With pajama pants and shirts, slip dresses, and boudoir style back in fashion, this ensemble from 1968 recalls the trend for "evening pyjamas" in the late 1960s and early 1970s. Pyjamas first left the house in the 1930s, when women wore fashionable, wide-legged versions to the beach, parties, and informal dinners; some daring young things even wore them to the theatre. Evening pyjamas enjoyed a powerful resurgence in the late 1960s, as pants became more acceptable for women around the clock. Though women were still banned from wearing trousers in many restaurants and formal settings, evening pyjamas were a "heavenly way to dress for small dinners, parties, dancing in the moonlight," according to Vogue.1
First reintroduced in Italy in the mid-1960s, evening pyjamas represented "a splurge of Eastern fantaisie, optical illusion, brash invention--on an over-your-traces kick, dusk to dawn."2 Exotic accessories like ostrich feathers, chandelier earrings, and turbans reflected the Eastern origins of the style; elaborate bouffant hairstyles further refuted any notion that the wearer had just rolled out of bed. Eye-catching textiles might include colorful stripes, psychadelic prints, or oversized clown polka dots; alternatively, transparent chiffon revealed the shape of female legs sheathed within pants "so wide you can't tell they're pants till you move."3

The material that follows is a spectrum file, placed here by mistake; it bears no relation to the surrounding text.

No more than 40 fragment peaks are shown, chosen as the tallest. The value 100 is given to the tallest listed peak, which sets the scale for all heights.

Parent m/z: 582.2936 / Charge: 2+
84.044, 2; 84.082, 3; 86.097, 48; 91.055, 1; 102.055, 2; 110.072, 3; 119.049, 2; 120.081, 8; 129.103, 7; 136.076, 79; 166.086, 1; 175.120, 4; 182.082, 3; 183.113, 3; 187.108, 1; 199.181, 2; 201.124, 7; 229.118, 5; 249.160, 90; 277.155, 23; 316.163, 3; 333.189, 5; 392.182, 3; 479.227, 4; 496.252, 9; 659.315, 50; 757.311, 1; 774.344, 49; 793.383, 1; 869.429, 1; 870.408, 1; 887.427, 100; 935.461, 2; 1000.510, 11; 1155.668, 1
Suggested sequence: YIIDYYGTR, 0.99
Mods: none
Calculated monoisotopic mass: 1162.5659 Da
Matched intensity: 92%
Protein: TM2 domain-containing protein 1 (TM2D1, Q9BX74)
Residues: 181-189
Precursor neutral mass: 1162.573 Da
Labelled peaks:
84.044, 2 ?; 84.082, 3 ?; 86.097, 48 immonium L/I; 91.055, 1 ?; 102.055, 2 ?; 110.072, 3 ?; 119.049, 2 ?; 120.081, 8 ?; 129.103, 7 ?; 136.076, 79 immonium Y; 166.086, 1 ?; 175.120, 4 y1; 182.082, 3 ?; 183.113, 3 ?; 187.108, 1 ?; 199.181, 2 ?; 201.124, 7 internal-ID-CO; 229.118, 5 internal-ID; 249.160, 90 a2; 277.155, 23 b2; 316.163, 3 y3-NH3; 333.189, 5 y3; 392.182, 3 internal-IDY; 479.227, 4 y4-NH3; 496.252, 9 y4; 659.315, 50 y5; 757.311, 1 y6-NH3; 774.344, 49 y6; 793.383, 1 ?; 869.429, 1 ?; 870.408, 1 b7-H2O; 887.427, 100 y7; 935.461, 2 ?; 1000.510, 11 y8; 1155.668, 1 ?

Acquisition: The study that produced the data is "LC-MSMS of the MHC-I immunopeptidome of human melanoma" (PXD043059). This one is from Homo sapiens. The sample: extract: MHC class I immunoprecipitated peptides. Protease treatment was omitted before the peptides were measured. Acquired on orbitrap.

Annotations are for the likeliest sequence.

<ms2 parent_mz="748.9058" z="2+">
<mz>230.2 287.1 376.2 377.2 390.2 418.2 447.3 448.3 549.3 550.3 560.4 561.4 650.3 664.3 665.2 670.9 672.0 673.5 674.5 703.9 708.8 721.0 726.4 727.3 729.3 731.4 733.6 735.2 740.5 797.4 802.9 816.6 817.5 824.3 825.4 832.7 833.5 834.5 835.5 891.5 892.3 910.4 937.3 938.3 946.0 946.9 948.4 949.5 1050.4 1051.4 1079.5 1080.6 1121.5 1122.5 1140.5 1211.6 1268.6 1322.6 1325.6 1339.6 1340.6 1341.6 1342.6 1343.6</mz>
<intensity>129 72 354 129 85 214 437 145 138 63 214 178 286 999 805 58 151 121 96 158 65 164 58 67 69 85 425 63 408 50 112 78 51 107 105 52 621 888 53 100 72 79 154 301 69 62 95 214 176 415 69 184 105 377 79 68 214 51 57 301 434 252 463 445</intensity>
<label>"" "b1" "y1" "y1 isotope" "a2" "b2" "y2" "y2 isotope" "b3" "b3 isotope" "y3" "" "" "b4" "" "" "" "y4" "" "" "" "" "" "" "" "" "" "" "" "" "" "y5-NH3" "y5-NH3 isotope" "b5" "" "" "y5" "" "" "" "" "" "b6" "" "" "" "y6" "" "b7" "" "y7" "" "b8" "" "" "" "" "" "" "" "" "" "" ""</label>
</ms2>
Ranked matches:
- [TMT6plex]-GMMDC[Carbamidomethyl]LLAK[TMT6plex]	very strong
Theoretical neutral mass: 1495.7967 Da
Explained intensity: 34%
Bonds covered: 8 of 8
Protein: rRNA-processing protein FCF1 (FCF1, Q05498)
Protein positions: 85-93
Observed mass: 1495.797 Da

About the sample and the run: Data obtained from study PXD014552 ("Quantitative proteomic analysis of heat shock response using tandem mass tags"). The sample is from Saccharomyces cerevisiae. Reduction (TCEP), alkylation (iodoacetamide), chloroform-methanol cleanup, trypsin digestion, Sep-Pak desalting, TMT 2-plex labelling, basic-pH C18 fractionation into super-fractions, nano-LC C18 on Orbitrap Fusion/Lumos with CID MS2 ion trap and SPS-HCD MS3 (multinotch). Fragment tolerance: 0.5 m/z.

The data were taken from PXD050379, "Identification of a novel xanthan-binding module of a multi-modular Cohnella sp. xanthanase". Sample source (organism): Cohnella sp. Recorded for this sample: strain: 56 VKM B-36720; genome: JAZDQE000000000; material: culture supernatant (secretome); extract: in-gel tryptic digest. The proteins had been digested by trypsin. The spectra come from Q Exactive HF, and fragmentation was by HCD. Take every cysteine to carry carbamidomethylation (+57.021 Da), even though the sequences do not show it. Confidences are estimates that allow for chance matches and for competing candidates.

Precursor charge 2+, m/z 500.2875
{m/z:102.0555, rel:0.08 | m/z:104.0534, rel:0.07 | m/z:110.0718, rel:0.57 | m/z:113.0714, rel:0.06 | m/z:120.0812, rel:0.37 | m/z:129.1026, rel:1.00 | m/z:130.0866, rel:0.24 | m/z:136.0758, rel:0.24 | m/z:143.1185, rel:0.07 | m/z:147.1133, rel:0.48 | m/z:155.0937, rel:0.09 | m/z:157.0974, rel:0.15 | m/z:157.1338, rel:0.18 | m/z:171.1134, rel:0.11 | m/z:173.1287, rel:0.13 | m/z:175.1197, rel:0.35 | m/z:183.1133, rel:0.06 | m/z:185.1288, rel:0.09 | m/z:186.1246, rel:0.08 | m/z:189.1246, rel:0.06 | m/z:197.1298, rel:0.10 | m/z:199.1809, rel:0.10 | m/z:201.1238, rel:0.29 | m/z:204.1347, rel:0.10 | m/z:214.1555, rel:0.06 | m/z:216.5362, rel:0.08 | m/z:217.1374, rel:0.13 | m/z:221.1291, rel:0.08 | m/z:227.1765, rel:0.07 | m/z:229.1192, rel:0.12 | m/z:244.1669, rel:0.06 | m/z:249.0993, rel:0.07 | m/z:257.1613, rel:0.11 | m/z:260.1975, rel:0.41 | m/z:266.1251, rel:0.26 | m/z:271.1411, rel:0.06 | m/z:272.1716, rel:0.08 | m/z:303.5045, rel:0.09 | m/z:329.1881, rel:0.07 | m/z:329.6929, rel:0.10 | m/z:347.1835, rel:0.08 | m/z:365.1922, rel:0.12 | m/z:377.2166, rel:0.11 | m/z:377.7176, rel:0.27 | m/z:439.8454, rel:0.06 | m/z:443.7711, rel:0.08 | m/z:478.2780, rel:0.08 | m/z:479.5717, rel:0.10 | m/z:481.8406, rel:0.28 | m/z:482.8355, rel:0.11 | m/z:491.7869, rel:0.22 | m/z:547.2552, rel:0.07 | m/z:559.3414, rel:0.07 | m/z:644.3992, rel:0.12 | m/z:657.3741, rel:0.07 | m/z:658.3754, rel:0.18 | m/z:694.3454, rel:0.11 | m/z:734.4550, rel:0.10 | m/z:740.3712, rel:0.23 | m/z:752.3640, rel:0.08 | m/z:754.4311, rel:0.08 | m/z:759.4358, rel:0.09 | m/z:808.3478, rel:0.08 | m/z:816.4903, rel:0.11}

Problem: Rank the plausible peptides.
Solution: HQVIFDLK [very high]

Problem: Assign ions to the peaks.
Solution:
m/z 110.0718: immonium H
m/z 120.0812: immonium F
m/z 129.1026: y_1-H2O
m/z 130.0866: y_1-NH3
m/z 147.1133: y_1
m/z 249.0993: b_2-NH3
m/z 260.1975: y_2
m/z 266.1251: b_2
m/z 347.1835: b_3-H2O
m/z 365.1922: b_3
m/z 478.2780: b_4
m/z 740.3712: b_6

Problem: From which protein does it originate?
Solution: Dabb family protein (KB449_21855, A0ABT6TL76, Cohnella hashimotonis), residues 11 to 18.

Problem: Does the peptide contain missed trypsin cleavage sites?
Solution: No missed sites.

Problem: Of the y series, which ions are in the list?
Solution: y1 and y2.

In 1967, designer Leo Narducci advertised a striped "party pajama," poetically described as "a visual expression of your most exciting self. To make evenings all the more interesting, at your home, or somebody else's."4 Indeed, pyjamas seemed to have encouraged women to indulge in adventurous sartorial role-playing. Coco Chanel--who had pioneered the concept of beach pajamas on the French Riviera in the 1930s--introduced sleek gold lamé and silk shantung "dinner pajamas" in the fall of 1965. Donald Brooks' flamenco-accented evening pyjamas of 1967 were constructed of flounces of black lace, with one shoulder bared. This ensemble of 1968 was made for Los Angeles socialite Betsy Bloomingdale by Marc Bohan of Christian Dior. Though the yellow qiana nylon crepe is fairly subdued, the tunic-style top has gold-embroidered epaulets and a belt trimmed with gold beads and ostrich feathers--typically exotic touches. Far from sleepwear, this is an outfit made for staying up all night.
1Vogue, April 15, 1969.
2Vogue, March 15, 1965.
3Vogue April 15, 1969.
4Vogue, April 1, 1967.